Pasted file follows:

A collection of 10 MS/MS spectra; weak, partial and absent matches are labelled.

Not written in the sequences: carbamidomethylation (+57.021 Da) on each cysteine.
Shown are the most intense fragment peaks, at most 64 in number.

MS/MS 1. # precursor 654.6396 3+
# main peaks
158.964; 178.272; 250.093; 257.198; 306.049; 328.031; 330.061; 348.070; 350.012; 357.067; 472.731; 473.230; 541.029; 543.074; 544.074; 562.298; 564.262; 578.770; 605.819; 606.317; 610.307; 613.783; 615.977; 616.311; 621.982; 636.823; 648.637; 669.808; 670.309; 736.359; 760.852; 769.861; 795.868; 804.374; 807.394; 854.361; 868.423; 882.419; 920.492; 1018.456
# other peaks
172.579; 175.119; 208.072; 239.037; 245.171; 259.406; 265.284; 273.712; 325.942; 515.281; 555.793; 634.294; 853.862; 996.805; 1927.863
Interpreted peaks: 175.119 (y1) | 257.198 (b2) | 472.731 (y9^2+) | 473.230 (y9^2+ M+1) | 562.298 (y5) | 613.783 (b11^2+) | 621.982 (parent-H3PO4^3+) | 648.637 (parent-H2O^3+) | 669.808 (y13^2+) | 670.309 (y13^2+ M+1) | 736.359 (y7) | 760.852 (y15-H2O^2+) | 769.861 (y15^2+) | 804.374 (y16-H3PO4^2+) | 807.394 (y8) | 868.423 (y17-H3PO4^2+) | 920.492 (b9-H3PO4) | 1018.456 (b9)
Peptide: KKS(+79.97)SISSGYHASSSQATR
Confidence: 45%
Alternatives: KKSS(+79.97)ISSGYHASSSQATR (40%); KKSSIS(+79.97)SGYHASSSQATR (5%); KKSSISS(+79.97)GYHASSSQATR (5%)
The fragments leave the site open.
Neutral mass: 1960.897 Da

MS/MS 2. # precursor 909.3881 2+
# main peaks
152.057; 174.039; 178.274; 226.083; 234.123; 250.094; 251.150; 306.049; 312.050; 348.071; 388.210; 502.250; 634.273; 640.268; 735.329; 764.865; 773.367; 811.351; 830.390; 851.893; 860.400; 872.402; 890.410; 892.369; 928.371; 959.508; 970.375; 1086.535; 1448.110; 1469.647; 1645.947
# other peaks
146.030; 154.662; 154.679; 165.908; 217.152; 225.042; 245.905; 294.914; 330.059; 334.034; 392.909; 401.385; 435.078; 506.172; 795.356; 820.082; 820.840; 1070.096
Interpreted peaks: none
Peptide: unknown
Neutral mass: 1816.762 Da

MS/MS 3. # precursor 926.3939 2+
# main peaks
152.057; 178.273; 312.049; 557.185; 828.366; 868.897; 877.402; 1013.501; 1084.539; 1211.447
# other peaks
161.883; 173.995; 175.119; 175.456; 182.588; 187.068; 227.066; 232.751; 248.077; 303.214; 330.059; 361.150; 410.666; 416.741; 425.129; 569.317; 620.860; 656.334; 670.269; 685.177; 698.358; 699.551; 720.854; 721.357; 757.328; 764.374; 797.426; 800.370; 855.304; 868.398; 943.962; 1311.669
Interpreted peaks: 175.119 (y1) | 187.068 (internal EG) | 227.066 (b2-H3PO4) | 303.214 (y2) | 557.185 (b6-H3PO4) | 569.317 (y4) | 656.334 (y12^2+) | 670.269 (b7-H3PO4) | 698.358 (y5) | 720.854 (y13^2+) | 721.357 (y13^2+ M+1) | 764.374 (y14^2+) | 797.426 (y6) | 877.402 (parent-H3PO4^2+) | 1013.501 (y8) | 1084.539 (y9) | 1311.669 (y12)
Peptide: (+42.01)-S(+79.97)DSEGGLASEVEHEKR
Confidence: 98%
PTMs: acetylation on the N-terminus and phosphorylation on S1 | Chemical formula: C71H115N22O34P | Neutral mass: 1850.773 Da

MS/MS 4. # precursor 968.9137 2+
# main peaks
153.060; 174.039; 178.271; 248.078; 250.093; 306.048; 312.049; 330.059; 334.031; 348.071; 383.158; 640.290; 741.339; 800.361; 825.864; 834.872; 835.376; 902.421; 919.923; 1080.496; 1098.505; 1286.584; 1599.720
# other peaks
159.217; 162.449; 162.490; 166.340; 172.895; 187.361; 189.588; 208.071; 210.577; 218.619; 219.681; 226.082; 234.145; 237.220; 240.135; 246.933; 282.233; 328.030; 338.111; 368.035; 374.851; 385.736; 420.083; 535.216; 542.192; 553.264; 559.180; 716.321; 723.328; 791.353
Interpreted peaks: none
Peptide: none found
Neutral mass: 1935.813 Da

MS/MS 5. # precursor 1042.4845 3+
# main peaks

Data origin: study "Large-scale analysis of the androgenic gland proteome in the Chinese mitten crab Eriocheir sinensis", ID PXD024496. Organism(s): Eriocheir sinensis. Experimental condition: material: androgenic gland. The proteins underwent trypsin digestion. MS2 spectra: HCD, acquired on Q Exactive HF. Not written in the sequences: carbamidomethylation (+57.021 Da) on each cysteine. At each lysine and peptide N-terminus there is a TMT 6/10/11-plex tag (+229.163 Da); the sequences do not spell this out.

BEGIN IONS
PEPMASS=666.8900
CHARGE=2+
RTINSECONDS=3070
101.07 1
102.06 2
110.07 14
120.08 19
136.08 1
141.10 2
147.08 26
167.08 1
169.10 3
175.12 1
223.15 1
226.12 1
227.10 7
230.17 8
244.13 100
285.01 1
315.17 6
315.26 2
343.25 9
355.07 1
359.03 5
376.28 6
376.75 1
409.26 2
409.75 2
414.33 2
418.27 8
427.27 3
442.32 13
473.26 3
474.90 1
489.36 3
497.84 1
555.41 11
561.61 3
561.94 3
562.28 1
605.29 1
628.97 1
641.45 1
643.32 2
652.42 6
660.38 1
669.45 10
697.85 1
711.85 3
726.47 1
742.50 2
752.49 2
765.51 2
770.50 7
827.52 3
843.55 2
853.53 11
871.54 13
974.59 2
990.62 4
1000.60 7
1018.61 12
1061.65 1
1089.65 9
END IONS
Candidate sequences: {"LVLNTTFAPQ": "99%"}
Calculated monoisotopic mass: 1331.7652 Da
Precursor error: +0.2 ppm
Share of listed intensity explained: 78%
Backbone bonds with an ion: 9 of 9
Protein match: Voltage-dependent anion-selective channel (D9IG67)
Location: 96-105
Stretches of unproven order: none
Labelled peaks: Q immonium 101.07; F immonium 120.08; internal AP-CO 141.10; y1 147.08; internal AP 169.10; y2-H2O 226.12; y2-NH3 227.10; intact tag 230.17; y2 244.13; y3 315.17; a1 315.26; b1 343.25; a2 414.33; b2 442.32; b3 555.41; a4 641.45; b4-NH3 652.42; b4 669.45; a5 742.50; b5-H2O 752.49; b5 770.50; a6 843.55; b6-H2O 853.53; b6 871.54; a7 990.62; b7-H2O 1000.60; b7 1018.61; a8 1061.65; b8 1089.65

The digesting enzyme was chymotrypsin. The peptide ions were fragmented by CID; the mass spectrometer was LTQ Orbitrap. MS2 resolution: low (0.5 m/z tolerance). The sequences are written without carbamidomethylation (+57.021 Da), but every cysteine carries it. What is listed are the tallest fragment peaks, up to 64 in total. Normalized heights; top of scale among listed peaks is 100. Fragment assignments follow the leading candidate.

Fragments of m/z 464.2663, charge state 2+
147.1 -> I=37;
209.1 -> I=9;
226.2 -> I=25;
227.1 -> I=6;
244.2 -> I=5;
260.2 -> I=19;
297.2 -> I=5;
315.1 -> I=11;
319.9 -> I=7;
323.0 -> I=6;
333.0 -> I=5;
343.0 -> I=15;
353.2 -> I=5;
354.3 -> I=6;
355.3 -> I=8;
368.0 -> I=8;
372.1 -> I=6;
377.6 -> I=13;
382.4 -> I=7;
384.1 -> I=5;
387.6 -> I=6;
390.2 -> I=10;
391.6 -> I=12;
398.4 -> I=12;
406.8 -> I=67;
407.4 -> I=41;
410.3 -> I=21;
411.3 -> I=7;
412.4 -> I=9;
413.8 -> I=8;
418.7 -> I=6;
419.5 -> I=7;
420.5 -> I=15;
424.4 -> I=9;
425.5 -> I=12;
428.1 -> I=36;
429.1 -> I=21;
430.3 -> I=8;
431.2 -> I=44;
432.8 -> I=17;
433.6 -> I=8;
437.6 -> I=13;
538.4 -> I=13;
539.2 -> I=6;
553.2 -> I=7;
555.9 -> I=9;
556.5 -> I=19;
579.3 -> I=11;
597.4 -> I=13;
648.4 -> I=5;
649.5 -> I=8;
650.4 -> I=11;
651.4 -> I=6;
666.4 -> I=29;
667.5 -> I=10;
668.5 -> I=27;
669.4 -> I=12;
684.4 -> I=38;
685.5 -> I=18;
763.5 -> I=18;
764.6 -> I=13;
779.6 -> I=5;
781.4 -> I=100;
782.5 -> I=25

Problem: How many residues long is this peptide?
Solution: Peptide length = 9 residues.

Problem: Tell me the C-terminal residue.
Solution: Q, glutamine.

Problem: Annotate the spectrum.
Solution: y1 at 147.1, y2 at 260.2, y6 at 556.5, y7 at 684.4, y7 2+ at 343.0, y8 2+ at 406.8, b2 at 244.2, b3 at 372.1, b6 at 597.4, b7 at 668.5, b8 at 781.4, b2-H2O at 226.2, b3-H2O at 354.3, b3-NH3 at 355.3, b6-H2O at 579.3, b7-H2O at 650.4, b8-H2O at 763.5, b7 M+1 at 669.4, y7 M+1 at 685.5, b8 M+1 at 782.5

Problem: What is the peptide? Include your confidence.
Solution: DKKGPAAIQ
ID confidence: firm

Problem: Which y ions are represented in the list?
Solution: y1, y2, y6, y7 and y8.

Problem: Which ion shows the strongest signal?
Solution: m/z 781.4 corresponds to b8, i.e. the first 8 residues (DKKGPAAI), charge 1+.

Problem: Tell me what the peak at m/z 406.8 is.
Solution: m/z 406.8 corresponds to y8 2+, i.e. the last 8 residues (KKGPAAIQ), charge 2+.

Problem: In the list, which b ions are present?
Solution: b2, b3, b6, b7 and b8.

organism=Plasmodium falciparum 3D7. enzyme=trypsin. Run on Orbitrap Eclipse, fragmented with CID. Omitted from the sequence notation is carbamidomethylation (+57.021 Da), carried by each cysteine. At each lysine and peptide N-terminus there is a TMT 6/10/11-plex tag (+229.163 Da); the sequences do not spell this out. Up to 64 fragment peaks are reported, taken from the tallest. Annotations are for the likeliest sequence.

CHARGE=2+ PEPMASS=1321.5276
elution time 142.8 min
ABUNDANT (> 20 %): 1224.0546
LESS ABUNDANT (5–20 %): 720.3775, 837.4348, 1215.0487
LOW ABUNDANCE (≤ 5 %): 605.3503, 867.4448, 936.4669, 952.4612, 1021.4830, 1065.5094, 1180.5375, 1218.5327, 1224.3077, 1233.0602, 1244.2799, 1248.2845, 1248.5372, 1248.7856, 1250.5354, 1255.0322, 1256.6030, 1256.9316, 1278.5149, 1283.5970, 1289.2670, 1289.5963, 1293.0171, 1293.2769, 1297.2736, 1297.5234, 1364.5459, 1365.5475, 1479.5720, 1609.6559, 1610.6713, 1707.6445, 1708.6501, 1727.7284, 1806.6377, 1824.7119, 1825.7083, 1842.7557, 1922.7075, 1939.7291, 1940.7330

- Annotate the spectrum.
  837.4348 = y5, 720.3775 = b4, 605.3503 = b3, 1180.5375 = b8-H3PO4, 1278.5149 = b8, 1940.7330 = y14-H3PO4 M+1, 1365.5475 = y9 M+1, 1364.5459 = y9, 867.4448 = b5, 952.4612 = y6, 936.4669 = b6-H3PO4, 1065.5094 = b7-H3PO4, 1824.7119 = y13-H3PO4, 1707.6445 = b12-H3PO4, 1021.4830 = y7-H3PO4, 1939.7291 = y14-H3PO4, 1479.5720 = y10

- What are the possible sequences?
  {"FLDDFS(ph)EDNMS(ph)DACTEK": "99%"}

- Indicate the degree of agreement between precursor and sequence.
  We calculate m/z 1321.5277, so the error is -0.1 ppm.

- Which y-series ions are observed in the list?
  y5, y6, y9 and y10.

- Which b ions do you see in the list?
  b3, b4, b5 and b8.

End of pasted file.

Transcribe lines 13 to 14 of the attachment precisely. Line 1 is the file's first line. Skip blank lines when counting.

The fragments leave the site open.
Neutral mass: 1960.897 Da